Massaro: Well, we always think when we have a construction project, that it’s the most important thing going on, but we have to be aware that the university moves at a different pace. We’re building parking garages and science buildings, and we have to recognize the other pressures that we have on campus.

Is there a revenue line that has the most potential for growth?

McGarity: There’s no question that it’s scholarship endowments — the donation piece there. That’s just here and not counting SEC revenue down the road. Really, the only way to increase revenue here are ticket price increases and increases in donations — seat licenses that you have for football. We’re focusing more on endowing coaching positions.
Says Beauregard: “You don’t put your head on the pillow at night without thinking about how you’re going to increase revenue.”
Photo by: Western Michigan University
There are some great models like Stanford. They’ve done a great job of endowing their head coaching positions and even some of their assistant coaching positions.

Coyle: For us, it’s the media side. With the move to the Big East for football, we’re part of the negotiations for a new media deal. Ticket sales also are an important area as we look to grow our fan base with football. We do have football tickets available for some games. It depends on who we’re playing. Sometimes the student tickets don’t get used, and we’re trying to be creative with how we market them. We expanded our football stadium by 4,000 seats, so we have had new inventory to sell. Our ticket prices increased 4 percent for football, but we were able to set a record for season-ticket sales. In men’s basketball, we cut prices in half to get more people exposed to the program.

Villarreal: We opened our stadium a year ago and I think there’s a lot of potential for us in new ticket sales and the amenities that we have to offer now. We’re also a factor in the corporate community now. We’ve got 36,000 students and 100,000 alums in the Dallas market, so we have an ability to create corporate partnerships that haven’t been there in the past.

Moos: We just started the first year of a $3 billion TV deal for the conferences, so our TV revenue overnight is going to jump from $2.8 million to about $20 million. That’s enabled us to invest in facilities and to hire a coach like Mike Leach and his staff. Once the Pac-12 Networks are going strong, institutions are going to see another $10 million-plus per year.
Massaro: For us, it’s what we receive from the conference. As we’ve all seen with the new conference affiliations, with the new BCS deal, with the trickle down from TV contracts, there’s lots of room for growth there.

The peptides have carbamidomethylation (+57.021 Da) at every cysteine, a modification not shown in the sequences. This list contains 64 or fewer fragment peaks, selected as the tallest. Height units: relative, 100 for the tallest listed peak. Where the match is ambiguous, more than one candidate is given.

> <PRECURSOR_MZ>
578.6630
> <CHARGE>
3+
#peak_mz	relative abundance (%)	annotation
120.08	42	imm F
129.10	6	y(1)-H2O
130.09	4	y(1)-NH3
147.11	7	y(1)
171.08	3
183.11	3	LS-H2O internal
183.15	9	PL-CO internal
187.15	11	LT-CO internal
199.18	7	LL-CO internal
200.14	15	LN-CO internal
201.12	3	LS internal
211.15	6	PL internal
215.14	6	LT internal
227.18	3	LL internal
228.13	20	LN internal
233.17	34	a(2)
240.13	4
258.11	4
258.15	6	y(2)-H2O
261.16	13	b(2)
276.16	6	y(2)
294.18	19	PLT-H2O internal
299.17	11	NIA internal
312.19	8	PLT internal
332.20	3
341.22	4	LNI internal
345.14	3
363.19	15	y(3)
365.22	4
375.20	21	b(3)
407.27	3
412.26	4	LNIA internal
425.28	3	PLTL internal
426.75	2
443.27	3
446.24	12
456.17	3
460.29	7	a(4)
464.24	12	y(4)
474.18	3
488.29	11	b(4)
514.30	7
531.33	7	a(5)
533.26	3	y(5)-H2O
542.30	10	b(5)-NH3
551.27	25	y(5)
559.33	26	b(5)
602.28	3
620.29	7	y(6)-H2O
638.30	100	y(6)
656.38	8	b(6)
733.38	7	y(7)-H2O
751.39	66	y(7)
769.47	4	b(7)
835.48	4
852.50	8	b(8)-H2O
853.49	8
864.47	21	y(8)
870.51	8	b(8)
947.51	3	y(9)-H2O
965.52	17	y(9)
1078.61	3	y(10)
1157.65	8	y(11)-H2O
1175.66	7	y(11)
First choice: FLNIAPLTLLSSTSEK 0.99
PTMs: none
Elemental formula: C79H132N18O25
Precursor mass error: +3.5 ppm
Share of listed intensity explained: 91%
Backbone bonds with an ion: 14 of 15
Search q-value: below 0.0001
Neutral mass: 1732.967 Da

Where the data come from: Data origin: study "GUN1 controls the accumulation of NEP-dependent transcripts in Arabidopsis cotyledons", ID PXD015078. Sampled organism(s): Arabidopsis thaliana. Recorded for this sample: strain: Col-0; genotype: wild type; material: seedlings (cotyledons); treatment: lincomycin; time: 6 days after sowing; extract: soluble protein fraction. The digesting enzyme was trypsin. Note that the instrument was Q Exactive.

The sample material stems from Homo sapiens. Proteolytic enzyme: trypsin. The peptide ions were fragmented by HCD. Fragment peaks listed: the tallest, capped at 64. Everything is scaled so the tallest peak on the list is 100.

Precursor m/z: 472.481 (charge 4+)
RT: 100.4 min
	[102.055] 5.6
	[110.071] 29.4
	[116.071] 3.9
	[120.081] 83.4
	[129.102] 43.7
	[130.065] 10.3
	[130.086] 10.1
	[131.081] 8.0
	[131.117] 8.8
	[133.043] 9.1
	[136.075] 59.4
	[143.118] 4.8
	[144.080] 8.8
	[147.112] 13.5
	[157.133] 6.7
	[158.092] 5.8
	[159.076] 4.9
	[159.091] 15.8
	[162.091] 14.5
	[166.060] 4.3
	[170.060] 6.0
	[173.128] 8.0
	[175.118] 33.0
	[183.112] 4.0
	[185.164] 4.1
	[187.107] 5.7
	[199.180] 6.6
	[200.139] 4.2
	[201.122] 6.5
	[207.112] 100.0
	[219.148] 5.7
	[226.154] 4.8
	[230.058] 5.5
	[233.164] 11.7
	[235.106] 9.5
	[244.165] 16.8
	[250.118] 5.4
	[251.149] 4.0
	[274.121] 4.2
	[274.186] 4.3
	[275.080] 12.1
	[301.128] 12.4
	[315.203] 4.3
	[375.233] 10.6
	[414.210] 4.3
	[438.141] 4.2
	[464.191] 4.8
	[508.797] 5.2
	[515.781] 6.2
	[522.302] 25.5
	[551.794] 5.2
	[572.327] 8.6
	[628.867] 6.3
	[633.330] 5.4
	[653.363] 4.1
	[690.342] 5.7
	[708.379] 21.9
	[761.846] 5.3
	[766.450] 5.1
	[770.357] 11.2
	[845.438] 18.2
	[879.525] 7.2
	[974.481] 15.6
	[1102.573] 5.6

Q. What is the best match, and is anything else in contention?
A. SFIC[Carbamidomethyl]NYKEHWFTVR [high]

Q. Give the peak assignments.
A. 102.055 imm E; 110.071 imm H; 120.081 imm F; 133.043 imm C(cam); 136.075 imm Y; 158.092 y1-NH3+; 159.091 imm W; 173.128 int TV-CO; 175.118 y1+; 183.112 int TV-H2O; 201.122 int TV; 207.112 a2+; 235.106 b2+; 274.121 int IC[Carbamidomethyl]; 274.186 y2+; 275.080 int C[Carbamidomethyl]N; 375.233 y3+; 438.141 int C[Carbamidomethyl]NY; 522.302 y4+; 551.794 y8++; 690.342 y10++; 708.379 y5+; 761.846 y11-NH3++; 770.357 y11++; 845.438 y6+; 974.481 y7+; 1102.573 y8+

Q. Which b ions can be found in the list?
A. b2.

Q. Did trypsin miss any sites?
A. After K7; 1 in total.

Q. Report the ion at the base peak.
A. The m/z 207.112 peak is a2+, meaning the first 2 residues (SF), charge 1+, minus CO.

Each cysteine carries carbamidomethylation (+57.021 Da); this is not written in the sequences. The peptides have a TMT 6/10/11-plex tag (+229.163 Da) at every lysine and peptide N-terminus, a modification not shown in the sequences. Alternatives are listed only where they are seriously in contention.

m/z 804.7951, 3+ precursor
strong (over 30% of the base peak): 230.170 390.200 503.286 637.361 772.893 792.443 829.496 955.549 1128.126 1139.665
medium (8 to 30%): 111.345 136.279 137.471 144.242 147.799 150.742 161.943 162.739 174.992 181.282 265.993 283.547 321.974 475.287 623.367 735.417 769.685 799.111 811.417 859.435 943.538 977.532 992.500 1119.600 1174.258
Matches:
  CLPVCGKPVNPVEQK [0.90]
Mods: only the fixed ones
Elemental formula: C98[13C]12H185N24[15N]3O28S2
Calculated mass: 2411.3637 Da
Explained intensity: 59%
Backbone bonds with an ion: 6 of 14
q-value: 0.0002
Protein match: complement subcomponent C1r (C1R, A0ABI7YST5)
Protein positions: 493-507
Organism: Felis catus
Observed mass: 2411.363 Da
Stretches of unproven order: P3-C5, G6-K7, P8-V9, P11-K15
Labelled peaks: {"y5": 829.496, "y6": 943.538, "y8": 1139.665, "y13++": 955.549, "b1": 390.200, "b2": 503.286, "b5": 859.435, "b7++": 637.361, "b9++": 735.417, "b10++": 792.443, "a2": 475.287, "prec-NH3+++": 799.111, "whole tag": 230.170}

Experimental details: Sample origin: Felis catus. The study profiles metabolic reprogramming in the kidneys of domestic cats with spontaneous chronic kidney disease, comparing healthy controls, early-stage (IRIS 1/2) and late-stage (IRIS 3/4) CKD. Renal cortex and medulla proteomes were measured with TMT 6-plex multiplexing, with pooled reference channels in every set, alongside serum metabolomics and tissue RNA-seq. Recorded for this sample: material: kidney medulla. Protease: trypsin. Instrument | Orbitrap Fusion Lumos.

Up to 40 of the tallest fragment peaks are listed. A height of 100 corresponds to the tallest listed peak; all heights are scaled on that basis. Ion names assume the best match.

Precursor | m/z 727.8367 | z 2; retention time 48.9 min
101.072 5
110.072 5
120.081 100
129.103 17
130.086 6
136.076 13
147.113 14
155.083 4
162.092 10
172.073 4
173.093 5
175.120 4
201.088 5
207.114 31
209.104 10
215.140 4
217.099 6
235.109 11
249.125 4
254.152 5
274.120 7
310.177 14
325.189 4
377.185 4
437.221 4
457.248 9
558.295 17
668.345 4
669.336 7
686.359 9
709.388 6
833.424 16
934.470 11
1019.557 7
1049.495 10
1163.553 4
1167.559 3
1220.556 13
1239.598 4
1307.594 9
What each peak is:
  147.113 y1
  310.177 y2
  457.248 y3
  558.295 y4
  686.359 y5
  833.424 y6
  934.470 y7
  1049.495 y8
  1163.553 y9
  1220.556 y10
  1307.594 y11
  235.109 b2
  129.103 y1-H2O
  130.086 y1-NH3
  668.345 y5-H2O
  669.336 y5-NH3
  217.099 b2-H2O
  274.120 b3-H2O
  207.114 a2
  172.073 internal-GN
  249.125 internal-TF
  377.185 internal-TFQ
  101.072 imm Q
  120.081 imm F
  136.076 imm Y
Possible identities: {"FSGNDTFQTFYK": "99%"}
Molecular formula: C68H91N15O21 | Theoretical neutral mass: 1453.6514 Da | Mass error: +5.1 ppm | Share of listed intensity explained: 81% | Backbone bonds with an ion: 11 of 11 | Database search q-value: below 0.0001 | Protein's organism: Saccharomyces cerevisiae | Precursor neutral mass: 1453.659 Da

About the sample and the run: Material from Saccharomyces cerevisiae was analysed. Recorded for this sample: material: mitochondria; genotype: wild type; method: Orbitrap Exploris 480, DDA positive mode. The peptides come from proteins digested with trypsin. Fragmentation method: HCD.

Beauregard: We’re actually seeing nice increases in the guarantees that we receive from playing road football games.

What expense line is growing the fastest?

Beauregard: There’s no doubt it’s salaries. We’re in a situation where we’re turning over our football coach for the first time in eight years and there have been significant market increases in that time. It’s up to us to find the resources so that we can make the right hire.

Massaro said tuition expenses are rising so quickly, it puts even added pressure on the athletic budget.
Photo by: Middle Tennessee State University
Coyle:
The first thing I look at are salaries for the staff. That’s growing. And our travel is adjusting for our move to the new conferences, both for football and the Olympic sports. We’re looking at a six-figure adjustment for travel for all 19 of our sports.

Moos: Mostly travel costs. When you’re in the Pac-12 and it stretches from the Canadian border to the Mexican border, you’ve got to go a ways to get anywhere. Nothing is easy or inexpensive. When you’ve got to get your baseball team down south to get in the warm weather, it’s expensive. We’re also paying our coaches a lot more money. We went from paying $500,000 a year for a coach to $2.2 million, but that’s what we needed to do to be competitive.

Villarreal: Tuition increases are going up the fastest. Some might say coaches’ salaries, but the expense line that I make sure is accounted for in the budget process is putting a number on scholarships.

Massaro:
It’s got to be tuition. And unfortunately that’s something you can’t control. We get hit with tuition increases, housing increases, university-wide budget cuts, and it all makes it difficult to operate.

McGarity: You’ve got standard increases with scholarship increases, as tuition rises. That affects our bottom line. You’ve got increases in insurance and utilities, and those are continuing to grow. You’re seeing travel expenses grow. That might factor how you schedule your nonconference events. We have not had a pay raise on this campus in three years, so hopefully we’ll have raises at some point, so that will be an increase.

What is one thing you’re most curious about, in terms of other ADs and other campuses?